A post by Molly Templeton at tor.com: Holding Out for More Heroes
I always like Molly Templeton’s posts, and of course I’m always happy to see a post saying that you know what, heroes are great, but I am just a little taken aback by the tone of this post. Here is how the post begins:
If there’s one kind of question guaranteed to make me roll my eyes, it’s one about guilty pleasures. You don’t need to feel guilty about the art you enjoy. There are things in life about which a person should feel guilty … but liking a particular kind of art or story or character or movie or song is not, generally, among those things.
And yet there’s a thing I love that I’ve been feeling squirmy about. I don’t feel guilty, exactly, but I feel self-conscious and dorky and then feel guilty about feeling those ways, which maybe transforms into a feeling that’s a cousin to a guilty pleasure? It’s in the same general vicinity, at least. … I found myself forced to admit that I love paladins. And I really feel like I’m not supposed to say that in public. … I could not feel more uncool for confessing to this. It feels like announcing that I’m a boring person who only likes simple, happy stories, when that is the furthest thing from the truth.
I … do not feel like this at all. I mean, at all. I had to pause for a moment to contemplate this.
It’s not that Molly Templeton thinks that the notion that a story centered around good guys are always simple, happy, boring stories. She adds:
But I don’t think a do-gooder has to be simple, or plain, or a stick-in-the-mud …
And, honestly, I think the apologetic tone is creeping out again here. Let me rephrase that:
A do-gooder does not have to be, and usually is not, simple, plain, one-dimensional, flat, unbelievable, or boring.
There is no need to say cautiously, “I think” or “in my opinion” or “it seems to me” in front of that assertion. It is just obviously true, and one could list off a thousand examples without the slightest difficulty. The example Templeton uses here is Maia from The Goblin Emperor, always an excellent (very excellent) choice. One could add Thara Celehar from the second and third books set in that world. Celehar is also not simple, plain, one-dimensional, unbelievable, or boring. He is overly self-effacing and passive, which is none of the above, but is a big reason I have not read the third book.
Celehar is also totally different from Maia, which there you go, look, two genuinely nice characters who are totally different from each other. Not that this is surprising, because that’s how it works when you are doing a solid job of characterization, which is absolutely for sure no more difficult with characters who are nice than characters who hover on the edge of being bad guys.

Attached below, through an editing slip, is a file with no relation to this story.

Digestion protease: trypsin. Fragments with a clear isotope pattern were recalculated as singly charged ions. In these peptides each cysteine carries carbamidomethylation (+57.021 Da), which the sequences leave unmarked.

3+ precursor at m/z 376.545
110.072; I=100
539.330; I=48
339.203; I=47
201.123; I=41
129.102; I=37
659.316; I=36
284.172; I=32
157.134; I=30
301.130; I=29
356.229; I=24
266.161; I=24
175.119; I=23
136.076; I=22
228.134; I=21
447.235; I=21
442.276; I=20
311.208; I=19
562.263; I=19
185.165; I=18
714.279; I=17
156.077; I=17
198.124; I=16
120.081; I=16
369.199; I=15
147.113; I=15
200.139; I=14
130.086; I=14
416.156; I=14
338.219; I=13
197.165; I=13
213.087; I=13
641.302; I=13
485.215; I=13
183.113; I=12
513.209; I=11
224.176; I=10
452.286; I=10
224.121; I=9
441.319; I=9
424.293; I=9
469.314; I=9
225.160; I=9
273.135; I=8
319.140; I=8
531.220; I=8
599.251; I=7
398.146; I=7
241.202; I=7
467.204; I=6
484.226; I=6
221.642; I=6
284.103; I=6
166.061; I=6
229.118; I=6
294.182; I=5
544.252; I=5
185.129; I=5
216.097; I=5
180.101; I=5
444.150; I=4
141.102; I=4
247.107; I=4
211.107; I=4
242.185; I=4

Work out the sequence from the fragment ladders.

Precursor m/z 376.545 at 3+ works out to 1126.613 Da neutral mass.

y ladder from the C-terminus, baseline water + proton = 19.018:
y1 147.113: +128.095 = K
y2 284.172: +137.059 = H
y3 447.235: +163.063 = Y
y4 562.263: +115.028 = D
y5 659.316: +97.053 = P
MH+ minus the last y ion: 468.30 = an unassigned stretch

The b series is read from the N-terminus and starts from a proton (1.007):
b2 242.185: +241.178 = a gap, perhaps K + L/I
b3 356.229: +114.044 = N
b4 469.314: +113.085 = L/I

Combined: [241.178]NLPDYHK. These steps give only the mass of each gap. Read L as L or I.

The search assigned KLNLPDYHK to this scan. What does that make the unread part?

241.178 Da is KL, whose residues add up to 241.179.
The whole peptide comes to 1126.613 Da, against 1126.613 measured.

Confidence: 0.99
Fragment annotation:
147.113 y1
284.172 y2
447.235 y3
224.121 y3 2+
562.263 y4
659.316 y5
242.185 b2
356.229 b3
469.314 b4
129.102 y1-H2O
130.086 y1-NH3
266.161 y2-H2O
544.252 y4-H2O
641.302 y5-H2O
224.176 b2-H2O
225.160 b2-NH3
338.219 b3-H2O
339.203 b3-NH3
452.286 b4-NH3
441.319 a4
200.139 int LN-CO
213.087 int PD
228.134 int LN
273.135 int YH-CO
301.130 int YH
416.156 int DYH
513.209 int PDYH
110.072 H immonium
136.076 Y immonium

Templeton asks for suggestions for fantasy, specifically fantasy, where the protagonist is a genuinely nice person trying to do good things. I am happy (VERY HAPPY) to see that TUYO is mentioned multiple times in the comments, and thank you all very much! I recommend dropping over to that post if you would like to see what other books are mentioned in the comments, but I will mention the ones that sprang to mind for me. Some of these also appear in the comment thread of the linked post; other’s don’t; all of these leaped to my mind waving their virtual hands in the air going Look! Look at me! Nice do-gooder character who is not boring so one-dimensional!
1) Cazaril in The Curse of Chalion, which is mentioned in the comment thread
2) Penric, obviously, and that is also mentioned in the comment thread
3) Cassandra in The Touchstone Trilogy, which isn’t really exactly fantasy, but, I mean, sort of?
4) Medair, in the Medair duology, because THAT really is fantasy, but also
5) All sorts of important characters in And All the Stars, which I grant is not remotely fantasy, but once I started thinking of AKH, what was I supposed to do? Trying hard not to say too much about the specific character I have in mind here, but I will add that this book contains possibly the single most amazing plot twist I have ever encountered.
6) Kit, in From All False Doctrine, which I am indeed re-reading now.
7) Cliopher in The Hands of the Emperor, another one mentioned in the comment thread at the linked post.
8) Paksennarian, obviously, also in the comment thread
9) El, from the Scholomance trilogy, and seriously, you cannot think of both El and Cazaril and then declare that all good-guy characters are the same, because ha ha ha, wow, no. El refutes that notion NO MATTER WHO she is compared to. Any other do-gooder character in the ENTIRE WORLD of books is going to be wildly different from Galadriel Higgins.
10) Frankly, Daniel in the Death’s Lady trilogy is the single nicest person I have ever written.
Okay, I will add that I have picked up a few books from the comment thread at the linked post and maybe soon, this month even, I will close my laptop for two weeks and read a whole bunch of books, including these.
Meanwhile! Favorite book that hasn’t yet been mentioned where the protagonist is a good person trying to achieve good things. Doesn’t have to be nice, does have to be a do-gooder, any other book spring to mind? Oh, I just thought of another, which I will mention in the comments if no one else gets to it first.